The dissent, in addition to agreeing with the Respondents' arguments, also cites appellate and federal cases that employ a reliance requirement in deciding Securities Act claims, arguing that we too should require reliance because many courts have employed a reliance requirement in the past. Dissent at 9-19. These citations cannot disturb the plain meaning of RCW 21.20.010. Appellate court opinions are, as the dissent notes, not binding on us. Dissent at 9. Unpublished Court of Appeals decisions, as well as federal decisions, cannot bind courts of this state when interpreting Washington statutes.[5] In re Elliott, 74 Wn.2d 600, 602, 446 P.2d 347 (1968) ("[S]tate courts are not bound by federal court interpretations of state statutes.").

         More importantly, just because a number of state appellate courts and federal courts have acted on their belief that the Securities Act requires proof of reliance in private suits does not make it so. Statutory interpretation is not a numbers game in which the number of nonbinding courts that have assumed an inaccurate meaning of a statute matters more than what a statute actually says. Our purpose is to arrive at the correct interpretation-even if that requires our correcting the course of nonbinding courts. And the statutory language indicates that these nonbinding courts, as well as the dissent, are wrong.

         Finally, the dissent relies heavily on FutureSelect Portfolio Management, Inc. v. Tremont Group Holdings, Inc., 180 Wn.2d 954, 331 P.3d 29 (2014), to argue that we have, since Hines, expressly indicated that reliance is required. Dissent at 22-23. But FutureSelect did nothing of the sort. In FutureSelect, we adopted section 148 of Restatement (Second) of Conflict of Laws (Am. Law Inst. 1971) to resolve choice of law questions with respect to securities claims. 180 Wn.2d at 967-68. Section 148 sets out various factors used to conduct that choice-of-law analysis. Id. at 969. One of these factors, as the dissent points out, is "the place where the plaintiff acted in reliance on the representations." Id. The dissent concludes that "[o]ur adoption of that provision makes the most sense if reliance is indeed an element of a private claim under the Securities Act." Dissent at 23. This is incorrect. The relevance of reliance to choice-of-law analysis does not make it an element of a Washington securities claim. Although we held in FutureSelect that we "must consider" where the plaintiff's reliance occurred, that determines only what law applies, not whether a violation of the Securities Act occurred. 180 Wn.2d at 969. The dissent attempts to jury-rig an entirely different doctrine into our securities law. We decline to follow this approach.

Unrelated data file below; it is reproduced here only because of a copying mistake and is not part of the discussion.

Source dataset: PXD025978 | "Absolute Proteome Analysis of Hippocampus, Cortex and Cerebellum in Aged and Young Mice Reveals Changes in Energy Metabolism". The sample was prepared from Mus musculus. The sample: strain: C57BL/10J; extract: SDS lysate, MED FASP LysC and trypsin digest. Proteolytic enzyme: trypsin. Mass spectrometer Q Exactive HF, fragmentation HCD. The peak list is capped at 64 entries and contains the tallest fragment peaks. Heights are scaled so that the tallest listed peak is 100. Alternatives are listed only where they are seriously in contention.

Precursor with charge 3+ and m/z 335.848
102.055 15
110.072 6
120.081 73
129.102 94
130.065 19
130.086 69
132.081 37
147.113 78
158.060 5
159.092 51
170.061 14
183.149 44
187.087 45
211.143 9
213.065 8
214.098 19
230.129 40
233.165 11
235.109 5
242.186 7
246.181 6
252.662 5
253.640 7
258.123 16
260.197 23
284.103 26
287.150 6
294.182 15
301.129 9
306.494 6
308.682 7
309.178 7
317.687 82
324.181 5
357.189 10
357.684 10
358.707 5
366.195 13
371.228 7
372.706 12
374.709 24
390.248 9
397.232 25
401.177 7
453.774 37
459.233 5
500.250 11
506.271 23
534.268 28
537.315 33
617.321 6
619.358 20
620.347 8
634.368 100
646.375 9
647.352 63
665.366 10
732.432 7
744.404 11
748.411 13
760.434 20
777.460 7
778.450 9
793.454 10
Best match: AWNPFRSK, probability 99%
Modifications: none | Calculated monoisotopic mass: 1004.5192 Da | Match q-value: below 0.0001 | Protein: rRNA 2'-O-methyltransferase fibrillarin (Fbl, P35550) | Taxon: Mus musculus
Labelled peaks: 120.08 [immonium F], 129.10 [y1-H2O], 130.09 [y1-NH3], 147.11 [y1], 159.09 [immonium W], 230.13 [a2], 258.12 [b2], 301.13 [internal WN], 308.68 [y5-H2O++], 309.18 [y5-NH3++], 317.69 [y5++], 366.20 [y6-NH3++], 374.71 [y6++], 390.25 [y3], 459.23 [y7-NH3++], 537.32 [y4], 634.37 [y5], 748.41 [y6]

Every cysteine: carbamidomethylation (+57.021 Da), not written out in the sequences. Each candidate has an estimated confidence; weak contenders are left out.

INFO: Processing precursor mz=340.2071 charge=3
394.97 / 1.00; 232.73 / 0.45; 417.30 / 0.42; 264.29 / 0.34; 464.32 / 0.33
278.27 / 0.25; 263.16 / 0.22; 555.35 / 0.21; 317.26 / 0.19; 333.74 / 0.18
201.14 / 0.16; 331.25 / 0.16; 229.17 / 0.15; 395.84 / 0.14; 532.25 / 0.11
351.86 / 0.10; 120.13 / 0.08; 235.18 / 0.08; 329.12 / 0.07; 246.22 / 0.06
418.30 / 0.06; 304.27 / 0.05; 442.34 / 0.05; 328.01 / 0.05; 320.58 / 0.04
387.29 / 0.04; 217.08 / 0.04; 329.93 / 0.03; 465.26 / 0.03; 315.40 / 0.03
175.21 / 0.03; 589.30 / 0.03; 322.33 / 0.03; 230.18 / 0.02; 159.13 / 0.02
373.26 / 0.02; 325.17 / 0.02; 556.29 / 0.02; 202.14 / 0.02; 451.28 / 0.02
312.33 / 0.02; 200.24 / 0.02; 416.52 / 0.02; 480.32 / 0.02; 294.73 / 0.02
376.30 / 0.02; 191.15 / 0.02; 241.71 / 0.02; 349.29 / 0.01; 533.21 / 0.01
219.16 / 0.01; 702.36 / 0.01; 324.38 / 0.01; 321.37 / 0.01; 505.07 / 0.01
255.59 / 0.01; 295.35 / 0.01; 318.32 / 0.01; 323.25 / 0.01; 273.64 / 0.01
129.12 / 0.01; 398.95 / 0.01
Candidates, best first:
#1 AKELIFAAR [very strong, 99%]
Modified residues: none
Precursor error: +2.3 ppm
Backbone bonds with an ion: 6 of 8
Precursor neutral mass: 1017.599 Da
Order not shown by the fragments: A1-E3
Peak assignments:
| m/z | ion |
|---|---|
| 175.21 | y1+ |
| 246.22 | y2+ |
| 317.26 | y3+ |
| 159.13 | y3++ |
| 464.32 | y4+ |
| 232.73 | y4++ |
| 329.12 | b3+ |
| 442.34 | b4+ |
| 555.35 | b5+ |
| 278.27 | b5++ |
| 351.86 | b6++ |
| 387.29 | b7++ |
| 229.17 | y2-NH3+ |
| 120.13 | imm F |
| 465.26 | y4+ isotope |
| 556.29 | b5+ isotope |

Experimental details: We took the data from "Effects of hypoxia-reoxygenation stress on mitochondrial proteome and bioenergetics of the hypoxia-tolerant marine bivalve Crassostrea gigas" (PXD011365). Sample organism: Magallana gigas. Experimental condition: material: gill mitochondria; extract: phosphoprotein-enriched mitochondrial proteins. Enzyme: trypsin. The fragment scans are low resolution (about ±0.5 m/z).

In light of this, the Respondents' and the dissent's arguments that the legislature has acquiesced to a reliance requirement also lack merit. When looking at the decisions of this court, it is clear that the legislature has not acquiesced in an interpretation that requires reasonable reliance. We did not hold that reliance was required in Hines. See 114 Wn.2d at 134. Cases since Hines have also shown we do not require reliance. Go2Net, 158 Wn.2d at 254; Kinney, 159 Wn.2d at 842. What the legislature has acquiesced in, if anything, is our court's not adopting a requirement of reasonable reliance. Legislative acquiescence does not salvage the Respondents' or the dissent's argument. We need not and should not follow federal securities law.

         The Respondents also argue that we should follow federal securities law. They claim that "[b]y incorporating the [Securities and Exchange Commission] Rule 10b-5 standard for liability, the legislature made reliance an element of a [Securities Act] claim." This is incorrect. Nothing demands that we follow the federal courts' construction of Rule 10b-5.

         It is of course true that RCW 21.20.010 is nearly identical to Rule 10b-5. See Kinney, 159 Wn.2d at 843 (discussing the similarity). Compare 17 C.F.R. § 240.10b-5, with RCW 21.20.010. Respondents argue that this means we must follow federal interpretations of Rule 10b-5 when construing our own law because, they claim, whenever our legislature adopts verbatim a federal statute, any federal interpretations of the federal statute flow into our case law.

         Irrespective of whether their rule about following federal law is correct as a general matter (an issue we need not decide today), the Respondents' conclusion here is wrong. In Kittilson, we rejected the notion that RCW 21.20.010 must track federal interpretations of Rule 10b-5. 93 Wn.2d at 225-26. We reaffirm that conclusion today. Rule 10b-5 is a federal rule, not a federal statute-the cases cited by the Respondents have no bearing on it. Further, and more importantly, our legislature did not adopt Rule 10b-5. "Washington's securities fraud laws are modeled after the Uniform Securities Act." Haberman, 109 Wn.2d at 125. Specifically, the language of RCW 21.20.010 is identical to section 101 of the Uniform Securities Act of 1956.[6]While the Uniform Act did model section 101 on Rule 10b-5, we adopted the former, not the latter. Loss, supra, at 6-7. And, as noted above, the Uniform Act was not meant to require reliance. Id. at ...